The structure of cast alloys depends on the rate at which we cool and solidify the metal which, in turn, depends on the size of the casting and the thermal conductivity of the mould material. Thus, the structure of large ingots will differ from that of small investment castings. We will explore the influence of casting conditions shortly.
Influence of solidification on grain size and shape
As has been mentioned before5,6, pure metals solidify at a fixed temperature; for example gold solidifies at 1064°C and silver at 962°C. Most alloys*, on the other hand, solidify over a temperature range: the liquidus temperature is the temperature above which the alloy is completely molten and is the temperature at which solidification starts on cooling; the solidus is the temperature at which solidification is completed and thus below this temperature the alloy is completely solid. Between the liquidus and solidus, alloys comprise some liquid and some solid, often known as the ‘mushy’ or pasty state. The characteristics of solidification and the resulting structure are influenced by the temperature gap between the liquidus and solidus and the overall phase diagram for the alloy system.
[*There are a few exceptions, such as eutectic alloys which also solidify at a fixed temperature like the pure metals]
To understand the process of solidification, it helps to understand the atomic structure of liquids and how atoms coalesce to form solid material. The liquid state comprises mobile atoms in a dynamic, unstructured state. Some atoms will come together briefly to form a small cluster but these quickly break up.
As we cool a liquid (molten metal in our case), small clusters of atoms come together and stay together to form a nucleus. The formation of nuclei tends to occur at preferred sites such as a mould wall or at impurity particles/inclusions but can occur randomly in the melt. As the temperature falls, more atoms join the small stable clusters of atoms that comprise the nuclei in a structured way that is the crystal lattice of that metal or alloy. For our precious metals, that will be in the face-centred cubic arrangement discussed in another presentation1. These are the embryonic crystals (crystallites) that will make up our alloy. A fast cooling rate during solidification will lead to more nuclei forming and consequently, because each nuclei develops into a crystal or grain, a fine grain size results. A slow cooling rate leads to less nuclei forming and a resultant larger grain size. We should note that nucleation at inclusion particles is how insoluble grain refiners like iridium and ruthenium work in gold alloys, for example, by promoting nucleation.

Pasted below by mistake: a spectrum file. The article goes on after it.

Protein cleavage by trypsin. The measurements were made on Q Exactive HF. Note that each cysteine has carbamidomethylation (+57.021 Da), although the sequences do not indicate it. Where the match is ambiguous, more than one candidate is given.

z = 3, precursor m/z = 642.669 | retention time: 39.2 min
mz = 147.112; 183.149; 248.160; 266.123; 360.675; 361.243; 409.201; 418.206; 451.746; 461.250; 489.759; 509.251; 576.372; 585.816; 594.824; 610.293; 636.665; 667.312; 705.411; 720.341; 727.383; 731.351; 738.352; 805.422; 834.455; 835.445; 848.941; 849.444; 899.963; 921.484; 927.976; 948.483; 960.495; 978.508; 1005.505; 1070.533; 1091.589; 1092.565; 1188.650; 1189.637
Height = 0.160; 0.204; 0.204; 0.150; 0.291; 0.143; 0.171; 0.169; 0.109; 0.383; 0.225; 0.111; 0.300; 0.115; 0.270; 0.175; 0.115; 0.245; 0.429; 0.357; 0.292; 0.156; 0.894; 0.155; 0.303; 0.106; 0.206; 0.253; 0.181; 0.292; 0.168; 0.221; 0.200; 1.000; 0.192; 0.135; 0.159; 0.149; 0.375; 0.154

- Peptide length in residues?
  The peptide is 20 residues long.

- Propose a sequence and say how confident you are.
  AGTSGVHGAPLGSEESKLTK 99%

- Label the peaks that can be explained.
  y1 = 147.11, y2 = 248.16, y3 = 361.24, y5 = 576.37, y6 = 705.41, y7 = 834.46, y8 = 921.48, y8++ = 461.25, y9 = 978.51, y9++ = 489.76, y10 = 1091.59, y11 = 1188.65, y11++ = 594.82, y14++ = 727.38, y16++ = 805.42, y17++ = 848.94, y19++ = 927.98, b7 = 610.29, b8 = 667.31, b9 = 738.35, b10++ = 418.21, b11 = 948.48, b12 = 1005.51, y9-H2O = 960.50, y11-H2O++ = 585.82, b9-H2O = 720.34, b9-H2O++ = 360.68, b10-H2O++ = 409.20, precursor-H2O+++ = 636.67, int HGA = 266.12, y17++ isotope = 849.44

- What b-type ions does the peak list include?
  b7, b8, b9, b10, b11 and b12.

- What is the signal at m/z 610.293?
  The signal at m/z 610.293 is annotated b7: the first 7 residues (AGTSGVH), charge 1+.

These nuclei grow by adding more atoms from the liquid. They do so in preferred crystal directions, extending from the cube faces and branching out as the crystal grows. This results in a tree-like structure that we call a dendrite. All the nuclei grow into dendrites, each of which will have an orientation dependent on the orientation of the original nucleus. Each dendrite continues to grow until it collides with an adjacent dendrite. The interface between them forms a boundary. This we call the crystal boundary, or more usually, a grain boundary. Here, the atoms on each lattice do not fit together cleanly, so creating a thin region of imperfect crystal, as we have discussed earlier. Figure 4 shows some dendrites in a platinum alloy7. We can clearly see several dendrites, each pointing in different directions. We often see such dendrites in shrinkage cavities in investment casting. Provided there is feeding of more liquid metal, the spaces between dendrites eventually fill up to give solid metal. If there is restricted feed, then shrinkage cavities (porosity) will result.
Figure 4 - SEM image of dendrites in Pt-Ru alloy, seen in a shrinkage cavity (from reference 7)